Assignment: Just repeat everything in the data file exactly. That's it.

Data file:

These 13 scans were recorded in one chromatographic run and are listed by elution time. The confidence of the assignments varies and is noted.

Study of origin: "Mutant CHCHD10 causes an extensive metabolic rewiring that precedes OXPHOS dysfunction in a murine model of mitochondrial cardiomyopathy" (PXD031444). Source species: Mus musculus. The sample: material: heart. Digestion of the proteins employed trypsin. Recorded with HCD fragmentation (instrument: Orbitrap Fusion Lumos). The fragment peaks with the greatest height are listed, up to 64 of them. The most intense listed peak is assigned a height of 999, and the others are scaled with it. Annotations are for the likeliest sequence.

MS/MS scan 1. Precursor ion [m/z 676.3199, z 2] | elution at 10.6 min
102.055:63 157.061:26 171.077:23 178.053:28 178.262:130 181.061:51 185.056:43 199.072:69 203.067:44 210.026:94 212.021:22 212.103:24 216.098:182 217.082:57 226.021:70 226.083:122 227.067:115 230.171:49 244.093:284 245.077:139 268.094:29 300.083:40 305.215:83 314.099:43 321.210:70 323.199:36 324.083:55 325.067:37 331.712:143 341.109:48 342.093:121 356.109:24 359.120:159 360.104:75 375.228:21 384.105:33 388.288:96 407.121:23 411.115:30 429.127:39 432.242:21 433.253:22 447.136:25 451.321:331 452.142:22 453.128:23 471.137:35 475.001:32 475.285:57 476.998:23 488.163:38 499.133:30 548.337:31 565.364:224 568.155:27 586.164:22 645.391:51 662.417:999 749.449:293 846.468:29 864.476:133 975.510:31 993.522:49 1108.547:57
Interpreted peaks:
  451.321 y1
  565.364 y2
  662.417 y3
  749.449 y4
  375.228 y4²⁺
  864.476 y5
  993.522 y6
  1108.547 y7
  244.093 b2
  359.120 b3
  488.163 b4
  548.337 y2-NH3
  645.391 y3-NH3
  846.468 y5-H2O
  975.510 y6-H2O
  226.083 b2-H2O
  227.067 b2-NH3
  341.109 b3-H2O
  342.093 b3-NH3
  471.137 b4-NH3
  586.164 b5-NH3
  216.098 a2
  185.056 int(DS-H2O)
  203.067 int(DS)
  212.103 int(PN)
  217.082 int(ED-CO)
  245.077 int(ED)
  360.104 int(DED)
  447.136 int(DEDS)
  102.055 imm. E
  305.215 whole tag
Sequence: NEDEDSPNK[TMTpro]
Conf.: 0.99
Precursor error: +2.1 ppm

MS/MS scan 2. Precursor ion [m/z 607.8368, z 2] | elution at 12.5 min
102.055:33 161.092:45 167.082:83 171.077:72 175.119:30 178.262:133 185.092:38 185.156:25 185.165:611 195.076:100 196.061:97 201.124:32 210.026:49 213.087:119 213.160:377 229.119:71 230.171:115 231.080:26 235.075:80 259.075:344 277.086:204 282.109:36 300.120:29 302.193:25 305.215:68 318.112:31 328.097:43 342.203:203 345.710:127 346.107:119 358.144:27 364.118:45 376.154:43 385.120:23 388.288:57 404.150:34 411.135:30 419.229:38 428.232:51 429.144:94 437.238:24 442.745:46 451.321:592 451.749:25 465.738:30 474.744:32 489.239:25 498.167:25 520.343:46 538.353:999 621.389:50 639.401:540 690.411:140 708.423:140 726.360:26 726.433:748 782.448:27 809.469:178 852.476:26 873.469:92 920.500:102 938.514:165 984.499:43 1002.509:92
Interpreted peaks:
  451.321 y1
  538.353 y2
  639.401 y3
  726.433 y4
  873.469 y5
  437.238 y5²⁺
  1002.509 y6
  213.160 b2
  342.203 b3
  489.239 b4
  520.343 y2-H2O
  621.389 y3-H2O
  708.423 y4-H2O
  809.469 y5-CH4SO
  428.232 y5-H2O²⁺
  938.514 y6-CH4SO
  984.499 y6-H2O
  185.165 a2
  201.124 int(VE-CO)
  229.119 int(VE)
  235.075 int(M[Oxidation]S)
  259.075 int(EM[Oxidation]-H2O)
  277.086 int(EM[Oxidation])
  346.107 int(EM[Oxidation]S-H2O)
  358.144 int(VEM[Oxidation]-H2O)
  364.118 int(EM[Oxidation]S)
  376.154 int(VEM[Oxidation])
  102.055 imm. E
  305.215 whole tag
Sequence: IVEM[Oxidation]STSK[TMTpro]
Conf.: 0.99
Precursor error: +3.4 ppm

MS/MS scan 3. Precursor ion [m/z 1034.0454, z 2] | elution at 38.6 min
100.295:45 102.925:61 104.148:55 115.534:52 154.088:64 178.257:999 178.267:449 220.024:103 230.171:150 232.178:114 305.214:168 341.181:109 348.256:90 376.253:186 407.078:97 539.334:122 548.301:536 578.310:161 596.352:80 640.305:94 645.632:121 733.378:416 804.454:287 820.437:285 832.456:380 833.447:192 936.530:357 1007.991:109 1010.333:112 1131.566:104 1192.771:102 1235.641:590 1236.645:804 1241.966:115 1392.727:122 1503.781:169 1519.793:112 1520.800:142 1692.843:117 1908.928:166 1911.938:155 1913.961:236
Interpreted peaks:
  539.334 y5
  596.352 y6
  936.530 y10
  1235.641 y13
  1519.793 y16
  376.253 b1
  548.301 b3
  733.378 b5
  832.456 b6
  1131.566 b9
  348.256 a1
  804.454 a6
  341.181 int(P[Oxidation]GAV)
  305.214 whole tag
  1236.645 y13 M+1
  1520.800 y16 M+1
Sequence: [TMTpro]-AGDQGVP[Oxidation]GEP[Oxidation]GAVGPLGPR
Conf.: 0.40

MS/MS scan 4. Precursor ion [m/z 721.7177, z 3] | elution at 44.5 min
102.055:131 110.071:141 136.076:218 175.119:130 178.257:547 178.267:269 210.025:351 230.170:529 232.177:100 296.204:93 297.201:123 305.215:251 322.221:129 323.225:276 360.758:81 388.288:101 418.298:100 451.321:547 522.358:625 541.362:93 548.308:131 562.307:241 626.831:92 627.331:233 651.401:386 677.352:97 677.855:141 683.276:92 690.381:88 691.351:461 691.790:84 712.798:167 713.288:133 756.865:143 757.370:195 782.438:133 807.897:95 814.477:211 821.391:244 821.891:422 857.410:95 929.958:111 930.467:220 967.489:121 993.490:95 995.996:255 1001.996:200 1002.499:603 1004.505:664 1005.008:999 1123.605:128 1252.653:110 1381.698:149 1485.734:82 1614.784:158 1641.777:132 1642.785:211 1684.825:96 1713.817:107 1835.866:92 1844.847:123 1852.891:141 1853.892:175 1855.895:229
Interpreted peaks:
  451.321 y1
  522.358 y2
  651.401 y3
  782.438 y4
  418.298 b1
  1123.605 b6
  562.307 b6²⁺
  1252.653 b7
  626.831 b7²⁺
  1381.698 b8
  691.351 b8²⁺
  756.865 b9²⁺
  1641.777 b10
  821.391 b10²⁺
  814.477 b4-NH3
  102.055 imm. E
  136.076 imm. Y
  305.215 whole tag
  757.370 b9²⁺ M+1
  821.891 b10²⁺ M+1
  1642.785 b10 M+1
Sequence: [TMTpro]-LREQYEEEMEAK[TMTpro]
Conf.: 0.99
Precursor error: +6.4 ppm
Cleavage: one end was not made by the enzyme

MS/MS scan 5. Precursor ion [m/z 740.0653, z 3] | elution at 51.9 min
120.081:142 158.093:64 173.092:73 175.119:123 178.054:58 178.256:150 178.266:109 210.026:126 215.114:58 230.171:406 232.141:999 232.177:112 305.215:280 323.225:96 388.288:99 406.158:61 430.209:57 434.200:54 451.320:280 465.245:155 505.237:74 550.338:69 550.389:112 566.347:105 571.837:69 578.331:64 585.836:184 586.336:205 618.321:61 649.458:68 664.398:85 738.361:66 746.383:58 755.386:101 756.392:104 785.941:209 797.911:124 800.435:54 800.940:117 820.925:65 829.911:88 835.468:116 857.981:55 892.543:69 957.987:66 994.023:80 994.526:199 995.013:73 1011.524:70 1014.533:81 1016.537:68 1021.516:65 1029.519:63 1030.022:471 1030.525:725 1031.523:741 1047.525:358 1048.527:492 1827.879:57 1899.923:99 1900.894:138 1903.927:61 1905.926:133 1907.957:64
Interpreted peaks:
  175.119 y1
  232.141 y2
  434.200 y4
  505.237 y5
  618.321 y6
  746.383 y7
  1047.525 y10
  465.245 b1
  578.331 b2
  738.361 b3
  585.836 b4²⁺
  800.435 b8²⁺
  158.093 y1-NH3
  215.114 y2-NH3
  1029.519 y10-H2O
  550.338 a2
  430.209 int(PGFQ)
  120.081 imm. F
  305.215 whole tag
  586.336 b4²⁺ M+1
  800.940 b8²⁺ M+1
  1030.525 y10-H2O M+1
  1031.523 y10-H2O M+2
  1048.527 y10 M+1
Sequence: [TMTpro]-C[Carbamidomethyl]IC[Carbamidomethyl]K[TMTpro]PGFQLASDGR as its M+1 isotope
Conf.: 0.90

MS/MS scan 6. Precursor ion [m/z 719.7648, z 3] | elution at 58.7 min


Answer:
These 13 scans were recorded in one chromatographic run and are listed by elution time. The confidence of the assignments varies and is noted.

Study of origin: "Mutant CHCHD10 causes an extensive metabolic rewiring that precedes OXPHOS dysfunction in a murine model of mitochondrial cardiomyopathy" (PXD031444). Source species: Mus musculus. The sample: material: heart. Digestion of the proteins employed trypsin. Recorded with HCD fragmentation (instrument: Orbitrap Fusion Lumos). The fragment peaks with the greatest height are listed, up to 64 of them. The most intense listed peak is assigned a height of 999, and the others are scaled with it. Annotations are for the likeliest sequence.

MS/MS scan 1. Precursor ion [m/z 676.3199, z 2] | elution at 10.6 min
102.055:63 157.061:26 171.077:23 178.053:28 178.262:130 181.061:51 185.056:43 199.072:69 203.067:44 210.026:94 212.021:22 212.103:24 216.098:182 217.082:57 226.021:70 226.083:122 227.067:115 230.171:49 244.093:284 245.077:139 268.094:29 300.083:40 305.215:83 314.099:43 321.210:70 323.199:36 324.083:55 325.067:37 331.712:143 341.109:48 342.093:121 356.109:24 359.120:159 360.104:75 375.228:21 384.105:33 388.288:96 407.121:23 411.115:30 429.127:39 432.242:21 433.253:22 447.136:25 451.321:331 452.142:22 453.128:23 471.137:35 475.001:32 475.285:57 476.998:23 488.163:38 499.133:30 548.337:31 565.364:224 568.155:27 586.164:22 645.391:51 662.417:999 749.449:293 846.468:29 864.476:133 975.510:31 993.522:49 1108.547:57
Interpreted peaks:
  451.321 y1
  565.364 y2
  662.417 y3
  749.449 y4
  375.228 y4²⁺
  864.476 y5
  993.522 y6
  1108.547 y7
  244.093 b2
  359.120 b3
  488.163 b4
  548.337 y2-NH3
  645.391 y3-NH3
  846.468 y5-H2O
  975.510 y6-H2O
  226.083 b2-H2O
  227.067 b2-NH3
  341.109 b3-H2O
  342.093 b3-NH3
  471.137 b4-NH3
  586.164 b5-NH3
  216.098 a2
  185.056 int(DS-H2O)
  203.067 int(DS)
  212.103 int(PN)
  217.082 int(ED-CO)
  245.077 int(ED)
  360.104 int(DED)
  447.136 int(DEDS)
  102.055 imm. E
  305.215 whole tag
Sequence: NEDEDSPNK[TMTpro]
Conf.: 0.99
Precursor error: +2.1 ppm

MS/MS scan 2. Precursor ion [m/z 607.8368, z 2] | elution at 12.5 min
102.055:33 161.092:45 167.082:83 171.077:72 175.119:30 178.262:133 185.092:38 185.156:25 185.165:611 195.076:100 196.061:97 201.124:32 210.026:49 213.087:119 213.160:377 229.119:71 230.171:115 231.080:26 235.075:80 259.075:344 277.086:204 282.109:36 300.120:29 302.193:25 305.215:68 318.112:31 328.097:43 342.203:203 345.710:127 346.107:119 358.144:27 364.118:45 376.154:43 385.120:23 388.288:57 404.150:34 411.135:30 419.229:38 428.232:51 429.144:94 437.238:24 442.745:46 451.321:592 451.749:25 465.738:30 474.744:32 489.239:25 498.167:25 520.343:46 538.353:999 621.389:50 639.401:540 690.411:140 708.423:140 726.360:26 726.433:748 782.448:27 809.469:178 852.476:26 873.469:92 920.500:102 938.514:165 984.499:43 1002.509:92
Interpreted peaks:
  451.321 y1
  538.353 y2
  639.401 y3
  726.433 y4
  873.469 y5
  437.238 y5²⁺
  1002.509 y6
  213.160 b2
  342.203 b3
  489.239 b4
  520.343 y2-H2O
  621.389 y3-H2O
  708.423 y4-H2O
  809.469 y5-CH4SO
  428.232 y5-H2O²⁺
  938.514 y6-CH4SO
  984.499 y6-H2O
  185.165 a2
  201.124 int(VE-CO)
  229.119 int(VE)
  235.075 int(M[Oxidation]S)
  259.075 int(EM[Oxidation]-H2O)
  277.086 int(EM[Oxidation])
  346.107 int(EM[Oxidation]S-H2O)
  358.144 int(VEM[Oxidation]-H2O)
  364.118 int(EM[Oxidation]S)
  376.154 int(VEM[Oxidation])
  102.055 imm. E
  305.215 whole tag
Sequence: IVEM[Oxidation]STSK[TMTpro]
Conf.: 0.99
Precursor error: +3.4 ppm

MS/MS scan 3. Precursor ion [m/z 1034.0454, z 2] | elution at 38.6 min
100.295:45 102.925:61 104.148:55 115.534:52 154.088:64 178.257:999 178.267:449 220.024:103 230.171:150 232.178:114 305.214:168 341.181:109 348.256:90 376.253:186 407.078:97 539.334:122 548.301:536 578.310:161 596.352:80 640.305:94 645.632:121 733.378:416 804.454:287 820.437:285 832.456:380 833.447:192 936.530:357 1007.991:109 1010.333:112 1131.566:104 1192.771:102 1235.641:590 1236.645:804 1241.966:115 1392.727:122 1503.781:169 1519.793:112 1520.800:142 1692.843:117 1908.928:166 1911.938:155 1913.961:236
Interpreted peaks:
  539.334 y5
  596.352 y6
  936.530 y10
  1235.641 y13
  1519.793 y16
  376.253 b1
  548.301 b3
  733.378 b5
  832.456 b6
  1131.566 b9
  348.256 a1
  804.454 a6
  341.181 int(P[Oxidation]GAV)
  305.214 whole tag
  1236.645 y13 M+1
  1520.800 y16 M+1
Sequence: [TMTpro]-AGDQGVP[Oxidation]GEP[Oxidation]GAVGPLGPR
Conf.: 0.40

MS/MS scan 4. Precursor ion [m/z 721.7177, z 3] | elution at 44.5 min
102.055:131 110.071:141 136.076:218 175.119:130 178.257:547 178.267:269 210.025:351 230.170:529 232.177:100 296.204:93 297.201:123 305.215:251 322.221:129 323.225:276 360.758:81 388.288:101 418.298:100 451.321:547 522.358:625 541.362:93 548.308:131 562.307:241 626.831:92 627.331:233 651.401:386 677.352:97 677.855:141 683.276:92 690.381:88 691.351:461 691.790:84 712.798:167 713.288:133 756.865:143 757.370:195 782.438:133 807.897:95 814.477:211 821.391:244 821.891:422 857.410:95 929.958:111 930.467:220 967.489:121 993.490:95 995.996:255 1001.996:200 1002.499:603 1004.505:664 1005.008:999 1123.605:128 1252.653:110 1381.698:149 1485.734:82 1614.784:158 1641.777:132 1642.785:211 1684.825:96 1713.817:107 1835.866:92 1844.847:123 1852.891:141 1853.892:175 1855.895:229
Interpreted peaks:
  451.321 y1
  522.358 y2
  651.401 y3
  782.438 y4
  418.298 b1
  1123.605 b6
  562.307 b6²⁺
  1252.653 b7
  626.831 b7²⁺
  1381.698 b8
  691.351 b8²⁺
  756.865 b9²⁺
  1641.777 b10
  821.391 b10²⁺
  814.477 b4-NH3
  102.055 imm. E
  136.076 imm. Y
  305.215 whole tag
  757.370 b9²⁺ M+1
  821.891 b10²⁺ M+1
  1642.785 b10 M+1
Sequence: [TMTpro]-LREQYEEEMEAK[TMTpro]
Conf.: 0.99
Precursor error: +6.4 ppm
Cleavage: one end was not made by the enzyme

MS/MS scan 5. Precursor ion [m/z 740.0653, z 3] | elution at 51.9 min
120.081:142 158.093:64 173.092:73 175.119:123 178.054:58 178.256:150 178.266:109 210.026:126 215.114:58 230.171:406 232.141:999 232.177:112 305.215:280 323.225:96 388.288:99 406.158:61 430.209:57 434.200:54 451.320:280 465.245:155 505.237:74 550.338:69 550.389:112 566.347:105 571.837:69 578.331:64 585.836:184 586.336:205 618.321:61 649.458:68 664.398:85 738.361:66 746.383:58 755.386:101 756.392:104 785.941:209 797.911:124 800.435:54 800.940:117 820.925:65 829.911:88 835.468:116 857.981:55 892.543:69 957.987:66 994.023:80 994.526:199 995.013:73 1011.524:70 1014.533:81 1016.537:68 1021.516:65 1029.519:63 1030.022:471 1030.525:725 1031.523:741 1047.525:358 1048.527:492 1827.879:57 1899.923:99 1900.894:138 1903.927:61 1905.926:133 1907.957:64
Interpreted peaks:
  175.119 y1
  232.141 y2
  434.200 y4
  505.237 y5
  618.321 y6
  746.383 y7
  1047.525 y10
  465.245 b1
  578.331 b2
  738.361 b3
  585.836 b4²⁺
  800.435 b8²⁺
  158.093 y1-NH3
  215.114 y2-NH3
  1029.519 y10-H2O
  550.338 a2
  430.209 int(PGFQ)
  120.081 imm. F
  305.215 whole tag
  586.336 b4²⁺ M+1
  800.940 b8²⁺ M+1
  1030.525 y10-H2O M+1
  1031.523 y10-H2O M+2
  1048.527 y10 M+1
Sequence: [TMTpro]-C[Carbamidomethyl]IC[Carbamidomethyl]K[TMTpro]PGFQLASDGR as its M+1 isotope
Conf.: 0.90

MS/MS scan 6. Precursor ion [m/z 719.7648, z 3] | elution at 58.7 min